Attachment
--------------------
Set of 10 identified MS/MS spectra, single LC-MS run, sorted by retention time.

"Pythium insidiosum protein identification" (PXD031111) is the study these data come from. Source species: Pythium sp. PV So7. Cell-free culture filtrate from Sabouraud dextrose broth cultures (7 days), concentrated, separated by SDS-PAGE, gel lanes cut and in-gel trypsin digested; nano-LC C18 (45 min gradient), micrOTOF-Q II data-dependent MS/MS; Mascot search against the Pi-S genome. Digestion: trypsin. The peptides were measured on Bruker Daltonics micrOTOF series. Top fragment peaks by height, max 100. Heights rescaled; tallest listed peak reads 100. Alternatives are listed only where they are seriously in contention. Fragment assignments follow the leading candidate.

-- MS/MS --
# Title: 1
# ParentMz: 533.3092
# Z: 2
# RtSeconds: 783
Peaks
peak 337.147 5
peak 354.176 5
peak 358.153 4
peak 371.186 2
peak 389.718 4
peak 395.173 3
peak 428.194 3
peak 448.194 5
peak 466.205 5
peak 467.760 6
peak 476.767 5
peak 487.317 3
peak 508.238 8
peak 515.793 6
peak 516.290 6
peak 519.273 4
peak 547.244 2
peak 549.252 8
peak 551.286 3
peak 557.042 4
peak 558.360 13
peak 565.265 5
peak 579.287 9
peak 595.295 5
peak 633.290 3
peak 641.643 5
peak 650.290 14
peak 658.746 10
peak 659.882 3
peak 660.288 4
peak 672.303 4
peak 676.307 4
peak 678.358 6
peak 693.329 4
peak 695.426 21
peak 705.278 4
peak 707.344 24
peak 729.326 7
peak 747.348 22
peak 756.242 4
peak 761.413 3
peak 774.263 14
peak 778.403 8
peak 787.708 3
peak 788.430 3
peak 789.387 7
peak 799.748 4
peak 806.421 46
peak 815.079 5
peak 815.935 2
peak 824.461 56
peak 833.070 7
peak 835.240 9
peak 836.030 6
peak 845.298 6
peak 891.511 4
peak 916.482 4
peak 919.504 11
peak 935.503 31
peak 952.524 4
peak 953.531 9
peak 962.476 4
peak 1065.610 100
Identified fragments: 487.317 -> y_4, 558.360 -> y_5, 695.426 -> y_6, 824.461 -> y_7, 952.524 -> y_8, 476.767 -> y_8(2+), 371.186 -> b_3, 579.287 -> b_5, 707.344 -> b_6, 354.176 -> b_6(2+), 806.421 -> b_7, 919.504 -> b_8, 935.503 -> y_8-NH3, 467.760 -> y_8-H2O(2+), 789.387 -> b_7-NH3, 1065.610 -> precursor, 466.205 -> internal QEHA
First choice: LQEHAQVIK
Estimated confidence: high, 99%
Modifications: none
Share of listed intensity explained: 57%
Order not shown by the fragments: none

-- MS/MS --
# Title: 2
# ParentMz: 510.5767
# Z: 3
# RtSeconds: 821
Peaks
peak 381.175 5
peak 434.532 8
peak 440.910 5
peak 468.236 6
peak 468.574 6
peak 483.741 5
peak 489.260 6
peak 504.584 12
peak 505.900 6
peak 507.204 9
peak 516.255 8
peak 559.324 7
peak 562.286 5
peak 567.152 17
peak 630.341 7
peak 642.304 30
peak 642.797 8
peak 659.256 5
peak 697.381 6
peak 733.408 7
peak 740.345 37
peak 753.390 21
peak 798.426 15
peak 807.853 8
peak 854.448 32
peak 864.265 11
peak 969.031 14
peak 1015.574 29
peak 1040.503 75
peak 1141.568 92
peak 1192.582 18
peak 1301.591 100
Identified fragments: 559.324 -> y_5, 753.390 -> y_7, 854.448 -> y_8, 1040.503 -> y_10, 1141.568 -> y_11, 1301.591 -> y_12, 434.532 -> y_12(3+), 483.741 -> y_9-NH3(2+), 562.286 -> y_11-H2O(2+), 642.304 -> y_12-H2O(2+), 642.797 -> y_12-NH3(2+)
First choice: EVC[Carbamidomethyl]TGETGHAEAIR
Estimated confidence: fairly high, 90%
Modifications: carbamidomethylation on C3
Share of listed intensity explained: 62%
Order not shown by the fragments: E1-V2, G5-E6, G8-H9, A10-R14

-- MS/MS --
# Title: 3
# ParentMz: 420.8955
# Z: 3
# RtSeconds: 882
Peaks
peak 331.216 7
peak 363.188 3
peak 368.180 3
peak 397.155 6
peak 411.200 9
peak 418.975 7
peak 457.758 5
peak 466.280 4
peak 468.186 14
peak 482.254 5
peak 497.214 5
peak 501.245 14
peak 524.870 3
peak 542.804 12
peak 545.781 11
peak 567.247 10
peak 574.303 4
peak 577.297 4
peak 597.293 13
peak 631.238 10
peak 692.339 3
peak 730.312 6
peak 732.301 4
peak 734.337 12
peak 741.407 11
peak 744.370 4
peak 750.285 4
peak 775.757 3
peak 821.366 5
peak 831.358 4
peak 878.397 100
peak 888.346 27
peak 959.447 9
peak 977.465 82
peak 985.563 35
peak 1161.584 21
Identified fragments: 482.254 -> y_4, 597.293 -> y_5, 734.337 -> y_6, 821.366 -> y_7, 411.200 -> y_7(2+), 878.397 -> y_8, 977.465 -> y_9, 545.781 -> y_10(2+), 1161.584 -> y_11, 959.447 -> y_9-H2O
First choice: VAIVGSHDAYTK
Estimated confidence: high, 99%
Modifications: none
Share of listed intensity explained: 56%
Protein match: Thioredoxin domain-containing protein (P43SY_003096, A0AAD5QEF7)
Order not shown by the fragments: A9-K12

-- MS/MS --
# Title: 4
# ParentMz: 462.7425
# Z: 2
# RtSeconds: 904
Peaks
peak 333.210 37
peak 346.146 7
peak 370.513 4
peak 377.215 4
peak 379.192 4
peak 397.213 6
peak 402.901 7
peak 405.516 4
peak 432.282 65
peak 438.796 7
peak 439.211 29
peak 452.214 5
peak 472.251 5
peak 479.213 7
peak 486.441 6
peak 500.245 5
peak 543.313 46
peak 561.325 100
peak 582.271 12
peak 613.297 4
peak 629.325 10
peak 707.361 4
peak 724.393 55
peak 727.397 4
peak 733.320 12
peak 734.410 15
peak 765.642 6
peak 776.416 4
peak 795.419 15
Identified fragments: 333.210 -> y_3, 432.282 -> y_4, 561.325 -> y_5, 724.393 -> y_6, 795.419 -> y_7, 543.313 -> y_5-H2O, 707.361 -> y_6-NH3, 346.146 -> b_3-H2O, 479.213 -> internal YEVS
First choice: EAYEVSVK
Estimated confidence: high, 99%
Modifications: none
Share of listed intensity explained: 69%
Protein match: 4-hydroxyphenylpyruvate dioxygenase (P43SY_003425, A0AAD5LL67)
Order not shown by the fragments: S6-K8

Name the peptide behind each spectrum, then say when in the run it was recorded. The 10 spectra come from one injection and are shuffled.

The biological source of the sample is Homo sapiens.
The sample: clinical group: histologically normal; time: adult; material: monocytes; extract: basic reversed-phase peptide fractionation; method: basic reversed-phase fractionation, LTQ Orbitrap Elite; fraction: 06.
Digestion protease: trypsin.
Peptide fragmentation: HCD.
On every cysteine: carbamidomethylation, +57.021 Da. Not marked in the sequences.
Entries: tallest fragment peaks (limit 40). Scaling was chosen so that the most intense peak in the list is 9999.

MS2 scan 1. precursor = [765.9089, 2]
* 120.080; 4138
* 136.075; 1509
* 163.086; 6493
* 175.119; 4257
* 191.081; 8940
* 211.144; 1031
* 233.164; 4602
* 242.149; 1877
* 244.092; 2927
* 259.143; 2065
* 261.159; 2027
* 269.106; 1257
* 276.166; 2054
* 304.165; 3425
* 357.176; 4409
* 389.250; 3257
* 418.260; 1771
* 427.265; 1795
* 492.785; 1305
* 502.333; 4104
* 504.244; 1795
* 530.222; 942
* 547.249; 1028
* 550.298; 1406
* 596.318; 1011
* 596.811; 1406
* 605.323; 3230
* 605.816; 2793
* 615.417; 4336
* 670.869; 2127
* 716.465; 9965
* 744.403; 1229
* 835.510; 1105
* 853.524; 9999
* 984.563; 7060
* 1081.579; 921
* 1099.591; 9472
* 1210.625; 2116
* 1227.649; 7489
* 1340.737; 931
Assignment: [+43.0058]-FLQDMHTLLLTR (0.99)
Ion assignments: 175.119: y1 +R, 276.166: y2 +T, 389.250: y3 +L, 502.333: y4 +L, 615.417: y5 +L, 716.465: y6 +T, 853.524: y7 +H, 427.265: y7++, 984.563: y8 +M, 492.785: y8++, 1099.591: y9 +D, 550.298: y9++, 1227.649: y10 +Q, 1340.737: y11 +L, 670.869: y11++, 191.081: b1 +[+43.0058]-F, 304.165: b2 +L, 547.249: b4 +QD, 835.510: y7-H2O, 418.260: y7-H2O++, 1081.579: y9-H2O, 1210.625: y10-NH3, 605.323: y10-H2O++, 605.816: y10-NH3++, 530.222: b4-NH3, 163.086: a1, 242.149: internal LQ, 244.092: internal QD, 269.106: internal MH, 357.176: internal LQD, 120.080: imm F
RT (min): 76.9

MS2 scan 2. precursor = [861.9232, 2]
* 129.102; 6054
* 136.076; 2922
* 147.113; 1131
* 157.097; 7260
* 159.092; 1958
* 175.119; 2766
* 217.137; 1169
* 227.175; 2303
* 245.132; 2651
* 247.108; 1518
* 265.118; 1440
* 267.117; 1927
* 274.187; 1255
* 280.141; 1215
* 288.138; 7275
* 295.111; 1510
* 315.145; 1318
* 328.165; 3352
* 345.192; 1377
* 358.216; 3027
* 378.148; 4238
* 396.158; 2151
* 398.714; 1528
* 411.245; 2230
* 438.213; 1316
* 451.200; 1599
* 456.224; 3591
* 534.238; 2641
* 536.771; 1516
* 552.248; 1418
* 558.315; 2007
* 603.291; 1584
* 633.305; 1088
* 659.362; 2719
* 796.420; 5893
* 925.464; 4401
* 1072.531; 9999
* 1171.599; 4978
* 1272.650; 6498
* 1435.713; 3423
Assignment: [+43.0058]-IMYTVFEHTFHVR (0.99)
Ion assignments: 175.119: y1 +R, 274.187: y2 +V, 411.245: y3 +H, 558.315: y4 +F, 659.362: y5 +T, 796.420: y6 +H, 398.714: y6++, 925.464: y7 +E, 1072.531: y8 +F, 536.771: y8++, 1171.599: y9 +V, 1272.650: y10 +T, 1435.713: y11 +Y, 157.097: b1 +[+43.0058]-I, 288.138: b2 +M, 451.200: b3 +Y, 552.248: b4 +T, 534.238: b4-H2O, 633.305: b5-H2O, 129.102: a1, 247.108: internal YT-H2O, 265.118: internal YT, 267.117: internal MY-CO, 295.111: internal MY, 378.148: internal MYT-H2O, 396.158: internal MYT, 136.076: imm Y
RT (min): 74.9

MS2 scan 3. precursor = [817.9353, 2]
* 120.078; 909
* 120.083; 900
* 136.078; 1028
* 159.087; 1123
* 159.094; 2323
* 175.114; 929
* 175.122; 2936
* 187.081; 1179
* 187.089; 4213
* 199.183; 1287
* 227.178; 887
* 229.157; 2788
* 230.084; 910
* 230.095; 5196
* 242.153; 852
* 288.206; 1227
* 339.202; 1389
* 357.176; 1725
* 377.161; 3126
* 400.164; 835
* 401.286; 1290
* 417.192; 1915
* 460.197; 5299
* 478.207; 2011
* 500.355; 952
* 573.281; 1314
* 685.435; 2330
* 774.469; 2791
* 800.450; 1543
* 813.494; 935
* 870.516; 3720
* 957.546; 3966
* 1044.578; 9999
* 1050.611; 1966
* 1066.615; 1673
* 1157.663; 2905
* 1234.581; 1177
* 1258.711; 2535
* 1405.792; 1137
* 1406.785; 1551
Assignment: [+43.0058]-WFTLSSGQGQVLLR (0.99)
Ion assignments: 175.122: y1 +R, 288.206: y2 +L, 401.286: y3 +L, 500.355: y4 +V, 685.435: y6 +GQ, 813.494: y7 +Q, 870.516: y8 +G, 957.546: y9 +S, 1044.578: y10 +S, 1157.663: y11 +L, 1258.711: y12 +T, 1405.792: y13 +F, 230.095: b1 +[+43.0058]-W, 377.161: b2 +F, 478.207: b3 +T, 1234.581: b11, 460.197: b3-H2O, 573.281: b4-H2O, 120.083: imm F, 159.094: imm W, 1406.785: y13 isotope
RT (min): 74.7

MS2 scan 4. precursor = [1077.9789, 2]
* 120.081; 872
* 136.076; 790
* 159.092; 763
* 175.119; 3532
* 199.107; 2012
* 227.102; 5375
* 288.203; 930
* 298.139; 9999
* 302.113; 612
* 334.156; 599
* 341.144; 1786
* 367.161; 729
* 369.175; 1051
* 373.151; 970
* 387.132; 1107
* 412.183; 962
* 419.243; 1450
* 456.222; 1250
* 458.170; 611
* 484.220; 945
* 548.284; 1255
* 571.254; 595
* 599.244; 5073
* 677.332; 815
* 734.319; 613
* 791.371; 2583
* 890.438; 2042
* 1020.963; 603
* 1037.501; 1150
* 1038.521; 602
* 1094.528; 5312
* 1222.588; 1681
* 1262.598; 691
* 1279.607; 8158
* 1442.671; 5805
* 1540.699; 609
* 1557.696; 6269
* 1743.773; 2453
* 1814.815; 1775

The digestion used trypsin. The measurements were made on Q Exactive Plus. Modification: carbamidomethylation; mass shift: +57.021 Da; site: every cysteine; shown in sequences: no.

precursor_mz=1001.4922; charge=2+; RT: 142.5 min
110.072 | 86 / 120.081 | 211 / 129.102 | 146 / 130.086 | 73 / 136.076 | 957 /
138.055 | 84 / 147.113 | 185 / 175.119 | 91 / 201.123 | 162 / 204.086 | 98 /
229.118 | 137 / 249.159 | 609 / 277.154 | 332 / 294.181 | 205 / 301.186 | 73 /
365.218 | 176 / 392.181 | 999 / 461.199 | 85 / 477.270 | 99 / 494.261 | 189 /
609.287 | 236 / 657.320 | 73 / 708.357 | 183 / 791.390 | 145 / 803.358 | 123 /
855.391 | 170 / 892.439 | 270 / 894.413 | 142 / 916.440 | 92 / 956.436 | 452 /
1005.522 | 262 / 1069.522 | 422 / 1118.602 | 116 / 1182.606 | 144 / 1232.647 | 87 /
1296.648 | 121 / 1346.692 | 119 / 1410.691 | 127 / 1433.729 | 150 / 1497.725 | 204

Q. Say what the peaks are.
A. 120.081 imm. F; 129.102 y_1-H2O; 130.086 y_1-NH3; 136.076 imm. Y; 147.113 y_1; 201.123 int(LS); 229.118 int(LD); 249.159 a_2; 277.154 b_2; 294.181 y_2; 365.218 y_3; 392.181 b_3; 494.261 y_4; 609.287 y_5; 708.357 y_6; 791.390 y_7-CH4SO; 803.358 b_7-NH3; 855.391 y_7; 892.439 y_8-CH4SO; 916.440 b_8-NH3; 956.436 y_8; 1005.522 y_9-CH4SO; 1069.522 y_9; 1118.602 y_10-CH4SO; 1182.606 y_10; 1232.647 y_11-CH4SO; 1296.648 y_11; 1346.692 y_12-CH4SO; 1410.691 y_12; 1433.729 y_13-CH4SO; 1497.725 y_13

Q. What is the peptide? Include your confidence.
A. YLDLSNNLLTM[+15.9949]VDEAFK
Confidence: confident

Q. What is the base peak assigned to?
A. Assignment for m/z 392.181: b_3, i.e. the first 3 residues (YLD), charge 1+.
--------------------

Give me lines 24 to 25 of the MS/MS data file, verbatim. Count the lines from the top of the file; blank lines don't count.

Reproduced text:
peak 519.273 4
peak 547.244 2